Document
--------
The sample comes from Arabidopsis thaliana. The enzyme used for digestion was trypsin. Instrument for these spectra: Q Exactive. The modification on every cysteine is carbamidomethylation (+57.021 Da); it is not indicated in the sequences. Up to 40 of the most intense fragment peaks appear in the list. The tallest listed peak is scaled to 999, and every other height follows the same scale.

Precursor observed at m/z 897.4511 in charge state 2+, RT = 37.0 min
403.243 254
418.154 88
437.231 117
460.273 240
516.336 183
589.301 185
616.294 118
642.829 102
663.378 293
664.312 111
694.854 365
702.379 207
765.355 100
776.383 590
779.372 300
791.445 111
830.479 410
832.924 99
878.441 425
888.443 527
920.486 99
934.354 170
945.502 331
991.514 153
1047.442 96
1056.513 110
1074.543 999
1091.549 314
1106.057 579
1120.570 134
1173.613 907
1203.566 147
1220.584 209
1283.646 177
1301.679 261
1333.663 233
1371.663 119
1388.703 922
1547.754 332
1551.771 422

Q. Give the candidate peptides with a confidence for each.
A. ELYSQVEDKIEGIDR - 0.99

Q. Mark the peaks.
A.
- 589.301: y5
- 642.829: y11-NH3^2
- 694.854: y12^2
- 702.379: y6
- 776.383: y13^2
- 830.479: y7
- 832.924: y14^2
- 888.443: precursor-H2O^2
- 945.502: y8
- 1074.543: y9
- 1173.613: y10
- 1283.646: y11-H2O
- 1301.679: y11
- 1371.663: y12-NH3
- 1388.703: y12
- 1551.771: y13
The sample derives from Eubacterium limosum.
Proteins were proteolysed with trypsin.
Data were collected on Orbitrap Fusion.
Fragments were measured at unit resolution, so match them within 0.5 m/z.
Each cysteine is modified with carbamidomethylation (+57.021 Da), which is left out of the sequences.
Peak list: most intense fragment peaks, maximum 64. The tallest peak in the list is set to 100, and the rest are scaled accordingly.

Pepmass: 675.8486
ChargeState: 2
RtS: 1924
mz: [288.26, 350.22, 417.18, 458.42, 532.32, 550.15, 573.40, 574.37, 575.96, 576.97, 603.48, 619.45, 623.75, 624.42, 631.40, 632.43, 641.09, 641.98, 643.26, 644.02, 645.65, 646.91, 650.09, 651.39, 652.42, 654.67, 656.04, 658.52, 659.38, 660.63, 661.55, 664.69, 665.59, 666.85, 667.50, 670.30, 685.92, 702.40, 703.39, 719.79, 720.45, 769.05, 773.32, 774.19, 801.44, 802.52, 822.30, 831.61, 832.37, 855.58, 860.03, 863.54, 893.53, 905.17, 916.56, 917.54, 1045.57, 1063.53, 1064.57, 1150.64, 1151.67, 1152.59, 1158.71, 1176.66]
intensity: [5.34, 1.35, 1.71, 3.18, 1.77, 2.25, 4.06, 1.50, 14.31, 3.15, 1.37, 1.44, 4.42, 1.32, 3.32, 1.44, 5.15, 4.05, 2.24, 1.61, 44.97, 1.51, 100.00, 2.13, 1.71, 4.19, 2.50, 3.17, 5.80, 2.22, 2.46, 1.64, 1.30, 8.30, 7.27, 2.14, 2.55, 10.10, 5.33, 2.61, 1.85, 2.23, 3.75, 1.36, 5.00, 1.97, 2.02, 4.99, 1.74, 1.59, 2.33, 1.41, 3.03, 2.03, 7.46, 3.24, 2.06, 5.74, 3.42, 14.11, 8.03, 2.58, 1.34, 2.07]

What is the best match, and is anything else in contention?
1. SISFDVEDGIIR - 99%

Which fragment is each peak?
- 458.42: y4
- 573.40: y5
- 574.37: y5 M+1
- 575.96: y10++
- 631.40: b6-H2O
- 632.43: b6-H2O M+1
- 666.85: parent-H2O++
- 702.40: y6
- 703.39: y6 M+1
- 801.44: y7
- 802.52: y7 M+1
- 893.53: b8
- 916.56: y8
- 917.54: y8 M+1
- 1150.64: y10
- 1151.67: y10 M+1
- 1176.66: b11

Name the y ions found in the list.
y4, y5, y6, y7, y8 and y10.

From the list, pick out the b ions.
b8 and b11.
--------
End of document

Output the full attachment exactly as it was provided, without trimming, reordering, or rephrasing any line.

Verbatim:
The sample comes from Arabidopsis thaliana. The enzyme used for digestion was trypsin. Instrument for these spectra: Q Exactive. The modification on every cysteine is carbamidomethylation (+57.021 Da); it is not indicated in the sequences. Up to 40 of the most intense fragment peaks appear in the list. The tallest listed peak is scaled to 999, and every other height follows the same scale.

Precursor observed at m/z 897.4511 in charge state 2+, RT = 37.0 min
403.243 254
418.154 88
437.231 117
460.273 240
516.336 183
589.301 185
616.294 118
642.829 102
663.378 293
664.312 111
694.854 365
702.379 207
765.355 100
776.383 590
779.372 300
791.445 111
830.479 410
832.924 99
878.441 425
888.443 527
920.486 99
934.354 170
945.502 331
991.514 153
1047.442 96
1056.513 110
1074.543 999
1091.549 314
1106.057 579
1120.570 134
1173.613 907
1203.566 147
1220.584 209
1283.646 177
1301.679 261
1333.663 233
1371.663 119
1388.703 922
1547.754 332
1551.771 422

Q. Give the candidate peptides with a confidence for each.
A. ELYSQVEDKIEGIDR - 0.99

Q. Mark the peaks.
A.
- 589.301: y5
- 642.829: y11-NH3^2
- 694.854: y12^2
- 702.379: y6
- 776.383: y13^2
- 830.479: y7
- 832.924: y14^2
- 888.443: precursor-H2O^2
- 945.502: y8
- 1074.543: y9
- 1173.613: y10
- 1283.646: y11-H2O
- 1301.679: y11
- 1371.663: y12-NH3
- 1388.703: y12
- 1551.771: y13
The sample derives from Eubacterium limosum.
Proteins were proteolysed with trypsin.
Data were collected on Orbitrap Fusion.
Fragments were measured at unit resolution, so match them within 0.5 m/z.
Each cysteine is modified with carbamidomethylation (+57.021 Da), which is left out of the sequences.
Peak list: most intense fragment peaks, maximum 64. The tallest peak in the list is set to 100, and the rest are scaled accordingly.

Pepmass: 675.8486
ChargeState: 2
RtS: 1924
mz: [288.26, 350.22, 417.18, 458.42, 532.32, 550.15, 573.40, 574.37, 575.96, 576.97, 603.48, 619.45, 623.75, 624.42, 631.40, 632.43, 641.09, 641.98, 643.26, 644.02, 645.65, 646.91, 650.09, 651.39, 652.42, 654.67, 656.04, 658.52, 659.38, 660.63, 661.55, 664.69, 665.59, 666.85, 667.50, 670.30, 685.92, 702.40, 703.39, 719.79, 720.45, 769.05, 773.32, 774.19, 801.44, 802.52, 822.30, 831.61, 832.37, 855.58, 860.03, 863.54, 893.53, 905.17, 916.56, 917.54, 1045.57, 1063.53, 1064.57, 1150.64, 1151.67, 1152.59, 1158.71, 1176.66]
intensity: [5.34, 1.35, 1.71, 3.18, 1.77, 2.25, 4.06, 1.50, 14.31, 3.15, 1.37, 1.44, 4.42, 1.32, 3.32, 1.44, 5.15, 4.05, 2.24, 1.61, 44.97, 1.51, 100.00, 2.13, 1.71, 4.19, 2.50, 3.17, 5.80, 2.22, 2.46, 1.64, 1.30, 8.30, 7.27, 2.14, 2.55, 10.10, 5.33, 2.61, 1.85, 2.23, 3.75, 1.36, 5.00, 1.97, 2.02, 4.99, 1.74, 1.59, 2.33, 1.41, 3.03, 2.03, 7.46, 3.24, 2.06, 5.74, 3.42, 14.11, 8.03, 2.58, 1.34, 2.07]

What is the best match, and is anything else in contention?
1. SISFDVEDGIIR - 99%

Which fragment is each peak?
- 458.42: y4
- 573.40: y5
- 574.37: y5 M+1
- 575.96: y10++
- 631.40: b6-H2O
- 632.43: b6-H2O M+1
- 666.85: parent-H2O++
- 702.40: y6
- 703.39: y6 M+1
- 801.44: y7
- 802.52: y7 M+1
- 893.53: b8
- 916.56: y8
- 917.54: y8 M+1
- 1150.64: y10
- 1151.67: y10 M+1
- 1176.66: b11

Name the y ions found in the list.
y4, y5, y6, y7, y8 and y10.

From the list, pick out the b ions.
b8 and b11.